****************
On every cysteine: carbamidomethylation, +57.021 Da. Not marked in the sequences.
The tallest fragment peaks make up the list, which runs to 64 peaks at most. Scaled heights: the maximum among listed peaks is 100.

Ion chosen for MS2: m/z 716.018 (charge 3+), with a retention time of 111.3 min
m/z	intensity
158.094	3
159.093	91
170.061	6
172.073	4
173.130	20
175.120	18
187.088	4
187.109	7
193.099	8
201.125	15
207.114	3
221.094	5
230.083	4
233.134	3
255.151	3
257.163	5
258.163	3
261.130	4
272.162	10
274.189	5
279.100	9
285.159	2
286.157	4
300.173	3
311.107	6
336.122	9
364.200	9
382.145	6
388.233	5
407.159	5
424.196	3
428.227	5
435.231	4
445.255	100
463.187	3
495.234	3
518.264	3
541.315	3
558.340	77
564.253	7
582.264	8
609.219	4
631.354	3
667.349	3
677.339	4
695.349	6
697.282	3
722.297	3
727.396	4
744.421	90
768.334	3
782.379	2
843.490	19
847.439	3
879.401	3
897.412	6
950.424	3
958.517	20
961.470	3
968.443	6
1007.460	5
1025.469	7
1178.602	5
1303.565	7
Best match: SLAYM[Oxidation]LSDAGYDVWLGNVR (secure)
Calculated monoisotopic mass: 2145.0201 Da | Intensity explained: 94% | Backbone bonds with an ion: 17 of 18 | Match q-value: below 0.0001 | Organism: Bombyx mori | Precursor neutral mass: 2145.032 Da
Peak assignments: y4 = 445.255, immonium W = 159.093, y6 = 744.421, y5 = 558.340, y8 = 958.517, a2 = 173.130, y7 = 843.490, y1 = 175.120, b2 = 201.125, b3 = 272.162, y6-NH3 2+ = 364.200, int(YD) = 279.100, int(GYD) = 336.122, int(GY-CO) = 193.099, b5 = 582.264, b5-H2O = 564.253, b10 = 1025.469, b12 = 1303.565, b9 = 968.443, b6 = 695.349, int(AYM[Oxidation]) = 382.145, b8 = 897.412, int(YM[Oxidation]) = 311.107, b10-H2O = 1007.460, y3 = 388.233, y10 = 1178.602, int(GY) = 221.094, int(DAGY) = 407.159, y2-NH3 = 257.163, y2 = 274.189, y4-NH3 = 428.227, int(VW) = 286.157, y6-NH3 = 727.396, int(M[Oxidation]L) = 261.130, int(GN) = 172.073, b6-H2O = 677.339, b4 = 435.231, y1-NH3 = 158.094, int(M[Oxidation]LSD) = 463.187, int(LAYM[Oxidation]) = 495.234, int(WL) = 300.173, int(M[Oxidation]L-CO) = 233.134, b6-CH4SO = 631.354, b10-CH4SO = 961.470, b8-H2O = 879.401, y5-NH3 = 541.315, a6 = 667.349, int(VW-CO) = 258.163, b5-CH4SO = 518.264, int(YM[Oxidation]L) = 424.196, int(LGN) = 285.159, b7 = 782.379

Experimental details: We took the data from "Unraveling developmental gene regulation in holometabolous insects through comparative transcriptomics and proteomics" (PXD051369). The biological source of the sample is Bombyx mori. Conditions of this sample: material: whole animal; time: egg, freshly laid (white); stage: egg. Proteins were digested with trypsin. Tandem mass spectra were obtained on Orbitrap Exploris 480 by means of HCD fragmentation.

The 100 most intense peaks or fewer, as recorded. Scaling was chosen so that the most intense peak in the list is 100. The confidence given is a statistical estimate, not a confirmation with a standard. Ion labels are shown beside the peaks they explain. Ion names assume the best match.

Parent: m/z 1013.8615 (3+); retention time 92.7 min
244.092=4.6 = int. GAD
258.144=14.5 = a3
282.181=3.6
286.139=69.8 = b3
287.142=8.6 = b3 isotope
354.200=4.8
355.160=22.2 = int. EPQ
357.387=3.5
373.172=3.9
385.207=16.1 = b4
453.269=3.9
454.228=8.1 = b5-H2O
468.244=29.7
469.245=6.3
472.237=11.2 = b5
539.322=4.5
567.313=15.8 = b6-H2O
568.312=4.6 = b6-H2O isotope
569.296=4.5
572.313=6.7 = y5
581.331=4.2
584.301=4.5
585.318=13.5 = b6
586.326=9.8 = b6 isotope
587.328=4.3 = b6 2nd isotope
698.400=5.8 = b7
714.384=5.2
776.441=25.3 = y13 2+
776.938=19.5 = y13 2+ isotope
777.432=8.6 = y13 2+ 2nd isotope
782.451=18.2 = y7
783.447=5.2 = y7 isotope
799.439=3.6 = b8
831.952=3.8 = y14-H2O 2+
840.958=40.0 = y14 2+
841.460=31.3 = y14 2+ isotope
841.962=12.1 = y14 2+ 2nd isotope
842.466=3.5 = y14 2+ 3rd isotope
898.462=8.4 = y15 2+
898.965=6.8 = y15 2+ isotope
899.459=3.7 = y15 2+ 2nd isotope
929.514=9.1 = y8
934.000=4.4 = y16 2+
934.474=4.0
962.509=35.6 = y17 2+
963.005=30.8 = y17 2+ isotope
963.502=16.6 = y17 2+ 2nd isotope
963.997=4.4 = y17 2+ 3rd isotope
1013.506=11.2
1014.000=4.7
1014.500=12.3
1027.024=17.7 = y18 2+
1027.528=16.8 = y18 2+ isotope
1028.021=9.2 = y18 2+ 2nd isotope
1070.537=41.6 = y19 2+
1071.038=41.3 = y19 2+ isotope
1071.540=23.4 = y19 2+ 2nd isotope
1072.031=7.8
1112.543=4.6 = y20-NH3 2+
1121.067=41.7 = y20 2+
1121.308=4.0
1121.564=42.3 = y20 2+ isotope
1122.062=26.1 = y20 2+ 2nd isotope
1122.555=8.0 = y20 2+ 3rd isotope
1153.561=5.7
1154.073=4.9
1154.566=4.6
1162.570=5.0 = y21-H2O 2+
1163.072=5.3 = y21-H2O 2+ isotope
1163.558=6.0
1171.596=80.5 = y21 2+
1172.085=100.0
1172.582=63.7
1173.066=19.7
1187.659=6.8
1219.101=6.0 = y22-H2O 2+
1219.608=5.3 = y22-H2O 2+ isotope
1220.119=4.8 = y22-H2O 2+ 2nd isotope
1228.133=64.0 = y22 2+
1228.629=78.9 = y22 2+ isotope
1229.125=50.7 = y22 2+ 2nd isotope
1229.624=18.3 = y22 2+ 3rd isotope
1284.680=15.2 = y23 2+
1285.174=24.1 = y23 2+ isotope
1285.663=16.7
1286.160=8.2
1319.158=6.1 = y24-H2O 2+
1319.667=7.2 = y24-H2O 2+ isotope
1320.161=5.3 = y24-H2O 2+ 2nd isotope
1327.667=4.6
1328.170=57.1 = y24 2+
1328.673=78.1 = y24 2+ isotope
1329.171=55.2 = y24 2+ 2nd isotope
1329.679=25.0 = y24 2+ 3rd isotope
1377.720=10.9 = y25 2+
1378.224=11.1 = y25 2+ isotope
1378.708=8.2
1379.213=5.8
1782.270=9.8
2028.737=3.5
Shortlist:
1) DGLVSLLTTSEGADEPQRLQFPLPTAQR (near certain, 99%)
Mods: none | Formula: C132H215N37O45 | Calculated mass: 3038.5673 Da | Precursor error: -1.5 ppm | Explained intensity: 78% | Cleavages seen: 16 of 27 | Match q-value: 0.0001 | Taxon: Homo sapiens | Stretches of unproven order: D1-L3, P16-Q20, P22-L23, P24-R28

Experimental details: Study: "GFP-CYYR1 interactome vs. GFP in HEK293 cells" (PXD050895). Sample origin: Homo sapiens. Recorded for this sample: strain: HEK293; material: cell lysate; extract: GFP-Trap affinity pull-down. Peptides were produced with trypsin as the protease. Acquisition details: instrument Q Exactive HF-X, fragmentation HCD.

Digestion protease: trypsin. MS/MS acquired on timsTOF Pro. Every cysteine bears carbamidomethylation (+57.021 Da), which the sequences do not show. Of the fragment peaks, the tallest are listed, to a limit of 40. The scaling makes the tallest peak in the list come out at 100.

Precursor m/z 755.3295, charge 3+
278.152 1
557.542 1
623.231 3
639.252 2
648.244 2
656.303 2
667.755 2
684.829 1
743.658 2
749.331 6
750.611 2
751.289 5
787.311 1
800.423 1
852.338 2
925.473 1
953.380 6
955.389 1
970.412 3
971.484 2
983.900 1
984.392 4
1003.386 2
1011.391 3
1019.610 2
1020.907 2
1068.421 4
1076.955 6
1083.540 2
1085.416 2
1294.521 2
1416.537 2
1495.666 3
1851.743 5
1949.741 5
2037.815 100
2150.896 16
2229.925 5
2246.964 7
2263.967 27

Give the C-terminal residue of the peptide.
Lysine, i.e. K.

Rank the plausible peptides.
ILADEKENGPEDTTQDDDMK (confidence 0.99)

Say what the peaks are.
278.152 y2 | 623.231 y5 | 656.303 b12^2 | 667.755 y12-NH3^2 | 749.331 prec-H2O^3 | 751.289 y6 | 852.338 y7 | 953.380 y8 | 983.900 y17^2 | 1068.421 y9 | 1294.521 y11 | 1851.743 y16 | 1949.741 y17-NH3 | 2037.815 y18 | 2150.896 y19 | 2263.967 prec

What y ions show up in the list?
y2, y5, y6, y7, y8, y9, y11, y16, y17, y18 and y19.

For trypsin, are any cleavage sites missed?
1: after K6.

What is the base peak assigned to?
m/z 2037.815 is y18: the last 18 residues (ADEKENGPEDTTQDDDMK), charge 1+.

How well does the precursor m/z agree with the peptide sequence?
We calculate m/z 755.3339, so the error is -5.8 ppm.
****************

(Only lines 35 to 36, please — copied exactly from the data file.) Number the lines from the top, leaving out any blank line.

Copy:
424.196	3
428.227	5